A vital component of our network of support for mental health might be our friends. Because they know us so well, our friends are sometimes the first to recognise when anything is awry. 

Here are some ways you can support a friend if you're worried about changes in their behavior or mood:

Start the interaction: Initiate the dialogue. Share your observations with them, along with your concerns. It's critical to maintain your composure and lack of bias. Make use of "I" statements, such as "I noticed you haven't been coming to class lately. Are things okay?" Alternatively, "Do you want to talk about what I saw last night that you posted?"

Encourage them to ask for help: Ask your friend to seek help from a parent or a caregiver, therapist, doctor, etc. If you’re capable of helping them find a doctor or message them on your friend’s behalf to a trusted adult.

Do not keep secrets if your friend is in danger: Tell someone if your friend is self-harming or experiencing suicidal thoughts. Out of fear or embarrassment, they might feel compelled to keep it a secret, yet doing so will impede them from receiving the necessary assistance. 

If they tell you, tell them that even if they are upset with you for telling an adult you can trust, it's for their own protection. Urge them to tell someone about it.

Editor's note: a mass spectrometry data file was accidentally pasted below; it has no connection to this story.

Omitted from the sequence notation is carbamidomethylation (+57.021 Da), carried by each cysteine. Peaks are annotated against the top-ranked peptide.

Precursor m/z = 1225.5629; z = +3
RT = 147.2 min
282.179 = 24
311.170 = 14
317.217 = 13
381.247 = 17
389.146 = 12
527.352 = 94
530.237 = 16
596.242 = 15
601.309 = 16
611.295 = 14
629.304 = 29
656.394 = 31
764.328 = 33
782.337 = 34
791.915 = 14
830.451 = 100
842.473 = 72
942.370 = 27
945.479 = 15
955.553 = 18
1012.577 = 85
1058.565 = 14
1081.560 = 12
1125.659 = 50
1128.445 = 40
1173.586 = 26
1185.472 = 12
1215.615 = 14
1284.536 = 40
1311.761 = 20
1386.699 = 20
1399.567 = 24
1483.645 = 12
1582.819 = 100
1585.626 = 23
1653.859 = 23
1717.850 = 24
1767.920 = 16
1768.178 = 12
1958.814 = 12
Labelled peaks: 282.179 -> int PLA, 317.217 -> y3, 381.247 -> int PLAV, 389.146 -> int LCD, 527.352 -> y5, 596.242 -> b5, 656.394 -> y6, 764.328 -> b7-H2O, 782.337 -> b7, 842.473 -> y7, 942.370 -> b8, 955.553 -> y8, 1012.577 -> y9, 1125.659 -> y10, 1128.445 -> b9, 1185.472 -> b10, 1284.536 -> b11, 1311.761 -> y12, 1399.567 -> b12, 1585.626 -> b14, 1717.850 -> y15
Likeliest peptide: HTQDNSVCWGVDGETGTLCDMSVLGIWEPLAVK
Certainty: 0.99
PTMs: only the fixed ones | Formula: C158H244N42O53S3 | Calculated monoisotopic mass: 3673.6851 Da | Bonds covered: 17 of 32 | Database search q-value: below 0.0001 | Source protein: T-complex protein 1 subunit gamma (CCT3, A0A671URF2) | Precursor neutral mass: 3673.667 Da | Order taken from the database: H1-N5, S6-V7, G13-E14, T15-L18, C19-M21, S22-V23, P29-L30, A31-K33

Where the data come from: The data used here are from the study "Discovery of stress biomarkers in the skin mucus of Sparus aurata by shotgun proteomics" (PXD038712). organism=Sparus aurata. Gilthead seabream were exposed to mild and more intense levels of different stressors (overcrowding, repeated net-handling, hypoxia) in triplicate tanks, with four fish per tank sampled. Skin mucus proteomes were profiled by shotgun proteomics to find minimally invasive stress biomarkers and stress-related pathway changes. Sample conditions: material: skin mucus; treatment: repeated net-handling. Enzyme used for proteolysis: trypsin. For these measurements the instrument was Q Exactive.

Who Can I turn up to?

While there are many options available for support, you may find that some are easier to access or better suited to your needs. Different things work for different people at different times, therefore there's no wrong order to try things in.

Your physician (GP)

When we're sick, many of us go to our local general practitioner's office (often referred to as primary care) first. In addition to helping with your physical health, your doctor can also assist you with your mental health.

They could:

  • Determine a diagnosis; provide you with support and treatments (such as medication and talking therapies); 
  • Refer you to a mental health professional, like a psychiatrist; and suggest local resources for assistance.

A Qualified Therapist

Your doctor may refer you to trained therapists and counselors for mental health support. You can also reach out to a qualified therapist independently via directory, listings, and their professional website. Mave Health has launched Therapy Club which consists of qualified mental health professionals across the country for a variety of therapies.

Neighbors, Relatives, and friends

Speaking with a trustworthy person about your feelings can occasionally be beneficial. They could:

  • Assist you with gathering information, 
  • Go over your alternatives with you, 
  • Accompany you to appointments, 
  • Assist with daily duties, and offer support and encouragement.

Wrapping Up!